Paul Rosenberg, Paris (acquired from the artist)
Shigetaro Fukushima, Japan (acquired from the above in the 1920s and until 1960)
Fuji TV Gallery, Tokyo
Acquired from the above in June 1985
Christian Zervos, Pablo Picasso, oeuvres de 1923 à 1925, vol. 5, Paris, 1952, no. 181, illustrated pl. 87
The Picasso Project, ed., Picasso's Paintings, Watercolors, Drawings and Sculpture. Neoclassicism II, 1922-1924, San Francisco, 1996, no. 23-228, illustrated p. 181
Picasso, Collection of the Hakone Open-Air Museum, Tokyo, 2003, no. 10, illustrated in color p. 31
Femme au chapeau bleu garni d'une guirlande dates from 1923-24, at the conclusion of Picasso's Neo-Classical phase (1917-1924). This was the period when Picasso's style consciously evoked the elegance and grandeur of Greco-Roman art and of the French nineteenth century Neo-Classical paintings by Ingres. His emphasis during these years was on the strength of line and the monumentality of form, and his figures often resembled the classical sculpture that he encountered on trips to Italy and Fontainebleau during those years. When he applied this particular style to more intimate renderings, the results were often stunning. In this exquisite pastel, he records the soft flesh of the figure's face, the shadows around her eyes and nose, the creases of her chemise and the texture of her blue hat. These subtle details are all captured here with the most skillful and precise draftsmanship, creating a work of art that is at once distinctly modern and eternally beautiful. As Picasso once said about his own work, "To me there is no past or future in art. If a work of art cannot live always in the present it must not be considered at all. The art of the Greeks, of the Egyptians, of the great painters who lived in other times, is not an art of the past; perhaps it is more alive today than it ever was" (quoted in Picasso: The Classical Period (ex. cat.), C&M Arts, New York, 2003, p. 21).
Picasso's focus on the Classical age was a product of a movement, or 'call to order,' that dominated the avant-garde in France after World War I. This movement promoted linear precision and clear draftsmanship in art akin to the artistic style of Western antiquity. Its overarching socio-political goal was to cast France as the center of the new 'golden age' of civilization. This post-war cultural preoccupation could not have come at a better time for Picasso, who had all but exhausted Cubism by this point and was looking for a new way to challenge himself. Together with Jean Cocteau, Picasso traveled to Italy in 1921 to study the Latinate origins of art in Naples and Pompeii. According to John Richardson, one of the objects that had the most profound effect on him was the head of the Farnese Juno (fig. 1), whose solid features appear in several of his head studies from the early 1920s. Richardson explains, "Picasso occasionally gives her idealized classical features a look of Olga, or his American friend Sara Murphy, or his former fiancée Irène Lagut, or conceivably, one of the nannies Olga hired and fired.... References to the Farnese marbles would recur whenever Picasso's imagery took on a classical tinge" (J. Richardson, ibid., p. 13).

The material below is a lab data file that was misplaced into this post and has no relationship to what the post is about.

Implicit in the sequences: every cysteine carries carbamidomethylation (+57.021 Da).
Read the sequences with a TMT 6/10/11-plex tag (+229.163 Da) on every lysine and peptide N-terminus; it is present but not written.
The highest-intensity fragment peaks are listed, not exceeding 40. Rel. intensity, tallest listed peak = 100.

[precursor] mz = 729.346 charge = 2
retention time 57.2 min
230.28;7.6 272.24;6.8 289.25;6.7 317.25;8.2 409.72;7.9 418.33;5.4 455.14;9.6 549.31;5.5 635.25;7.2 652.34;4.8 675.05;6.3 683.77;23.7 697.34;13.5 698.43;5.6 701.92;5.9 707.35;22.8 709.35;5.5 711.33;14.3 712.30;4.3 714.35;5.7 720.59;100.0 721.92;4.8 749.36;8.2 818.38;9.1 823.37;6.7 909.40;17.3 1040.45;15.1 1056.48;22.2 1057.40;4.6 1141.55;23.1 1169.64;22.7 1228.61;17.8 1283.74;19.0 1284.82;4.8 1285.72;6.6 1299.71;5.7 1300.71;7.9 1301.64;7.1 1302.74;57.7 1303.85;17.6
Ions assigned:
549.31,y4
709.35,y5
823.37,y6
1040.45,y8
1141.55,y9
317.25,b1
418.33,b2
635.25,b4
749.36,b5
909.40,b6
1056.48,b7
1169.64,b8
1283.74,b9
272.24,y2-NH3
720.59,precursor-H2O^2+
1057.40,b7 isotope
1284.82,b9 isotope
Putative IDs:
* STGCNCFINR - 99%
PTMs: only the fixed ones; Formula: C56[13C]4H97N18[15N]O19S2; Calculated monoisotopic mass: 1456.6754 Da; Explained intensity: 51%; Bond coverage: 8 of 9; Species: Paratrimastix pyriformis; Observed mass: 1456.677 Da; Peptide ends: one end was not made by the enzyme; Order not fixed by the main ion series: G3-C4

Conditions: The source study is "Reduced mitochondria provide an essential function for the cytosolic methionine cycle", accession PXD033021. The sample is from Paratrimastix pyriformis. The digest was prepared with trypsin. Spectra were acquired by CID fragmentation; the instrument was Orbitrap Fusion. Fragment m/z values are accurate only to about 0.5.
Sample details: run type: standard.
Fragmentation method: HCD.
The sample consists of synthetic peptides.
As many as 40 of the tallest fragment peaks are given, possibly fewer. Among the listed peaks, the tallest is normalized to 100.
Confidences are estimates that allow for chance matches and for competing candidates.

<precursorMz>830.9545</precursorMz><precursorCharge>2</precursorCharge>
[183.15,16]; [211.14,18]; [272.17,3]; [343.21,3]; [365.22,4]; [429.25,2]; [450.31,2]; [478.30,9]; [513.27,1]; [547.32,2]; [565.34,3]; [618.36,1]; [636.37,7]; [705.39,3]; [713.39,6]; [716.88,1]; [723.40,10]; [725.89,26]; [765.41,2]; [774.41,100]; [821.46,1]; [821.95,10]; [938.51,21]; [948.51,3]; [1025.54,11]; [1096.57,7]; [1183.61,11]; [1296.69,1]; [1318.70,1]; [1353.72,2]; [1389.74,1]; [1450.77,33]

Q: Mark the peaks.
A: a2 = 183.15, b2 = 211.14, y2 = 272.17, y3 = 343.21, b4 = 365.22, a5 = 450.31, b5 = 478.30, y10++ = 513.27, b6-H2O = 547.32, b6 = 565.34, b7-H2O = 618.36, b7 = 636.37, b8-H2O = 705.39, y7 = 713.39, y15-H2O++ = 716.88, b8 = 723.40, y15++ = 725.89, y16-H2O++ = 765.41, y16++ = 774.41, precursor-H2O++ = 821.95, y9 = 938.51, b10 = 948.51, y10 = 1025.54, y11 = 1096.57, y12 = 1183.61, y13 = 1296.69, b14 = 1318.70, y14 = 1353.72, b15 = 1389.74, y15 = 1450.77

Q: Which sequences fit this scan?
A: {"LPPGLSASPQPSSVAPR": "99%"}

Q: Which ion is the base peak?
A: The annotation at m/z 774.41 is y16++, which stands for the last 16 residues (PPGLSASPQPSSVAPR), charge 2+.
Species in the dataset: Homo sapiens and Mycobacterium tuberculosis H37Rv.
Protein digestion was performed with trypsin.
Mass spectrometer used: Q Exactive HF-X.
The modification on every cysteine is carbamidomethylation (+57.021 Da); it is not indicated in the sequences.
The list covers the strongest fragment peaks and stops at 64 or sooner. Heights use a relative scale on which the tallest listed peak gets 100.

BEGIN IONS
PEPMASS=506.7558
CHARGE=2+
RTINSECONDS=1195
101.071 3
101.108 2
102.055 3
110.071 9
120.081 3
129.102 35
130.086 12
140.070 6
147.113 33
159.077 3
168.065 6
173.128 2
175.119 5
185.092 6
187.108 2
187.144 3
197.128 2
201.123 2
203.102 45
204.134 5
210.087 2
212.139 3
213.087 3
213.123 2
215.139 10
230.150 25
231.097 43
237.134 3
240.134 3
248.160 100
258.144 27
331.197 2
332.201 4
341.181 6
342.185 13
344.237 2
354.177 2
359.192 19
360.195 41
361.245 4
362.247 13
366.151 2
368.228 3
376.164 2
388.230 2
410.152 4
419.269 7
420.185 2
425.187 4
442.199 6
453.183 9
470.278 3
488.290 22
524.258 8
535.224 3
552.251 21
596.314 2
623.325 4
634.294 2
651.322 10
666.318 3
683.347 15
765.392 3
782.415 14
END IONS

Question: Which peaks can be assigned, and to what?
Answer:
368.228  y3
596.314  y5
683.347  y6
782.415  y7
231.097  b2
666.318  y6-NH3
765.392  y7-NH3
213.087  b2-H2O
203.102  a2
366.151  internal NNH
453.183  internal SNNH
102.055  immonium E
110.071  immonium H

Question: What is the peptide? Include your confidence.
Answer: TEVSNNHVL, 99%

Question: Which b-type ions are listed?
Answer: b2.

Although Richardson tells us that the women in Picasso's pictures from this period were basically an amalgam of many influences in Picasso's life, one cannot help to relate Picasso's biography to his art when looking at Femme au chapeau bleu garni d'une guirlande. One of the possible inspirations for the present work was, of course, the artist's wife Olga. Olga's sturdy bone structure - her long straight nose, the sweeping arch of her brow and the graceful oval shape of her face - were perfectly suited to the type of linearity and solidity that characterized Picasso's Neo-Classical undertaking and had provided the inspiration for several of Picasso's paintings in the early 1920s (fig. 4). By 1923, however, Picasso's amorous attention was directed elsewhere. Prior to painting this composition, Picasso had spent the summer in the south of France with the American ex-patriots Sara and Gerald Murphy. Picasso became infatuated with Sara that summer (fig. 2), incorporating her likeness into some of his most ambitious canvases from that year, including the serene Femme en blanc, 1923 (fig. 3). Picasso's yearnings for Sara had not subsided when he executed the present work a few months later, and perhaps we can see her resemblance to the woman in this picture.
The first owner of this work was Shigetaro Fukushima (1895-1960), one of the earliest collectors of European modernist art in Japan. Born in Tokyo in 1895, he visited Paris for the first time in 1923 and shortly after his arrival made his first purchase of a French painting, a Renoir landscape. In 1925 he was introduced to Picasso by Paul Guillaume and purchased a number of important works by the artist. Although his collection contained masterpieces from the Blue Period and early Cubism - Mère et enfant, 1901, Fogg Art Museum, Harvard University and Buste de femme (Femme au chignon, summer 1909, Hiroshima Museum of Art) – his preference was for Picasso's work of the 1920s. In addition to the present work, the Fukushima collection included at one time Paysans endormis, 1919 (Museum of Modern Art, New York), L'arlequin au miroir, 1925 (Thyssen Collection) and La Cage, 1925 (Ohara Museum of Art, Kurashiki). At its peak, the collection numbered over one hundred works by, among others, Derain, Rouault, Matisse, Soutine, Chagall and Modigliani. After returning to Japan in 1933, Fukushima was obliged to sell some of his prized works from time to time to supplement his business activities.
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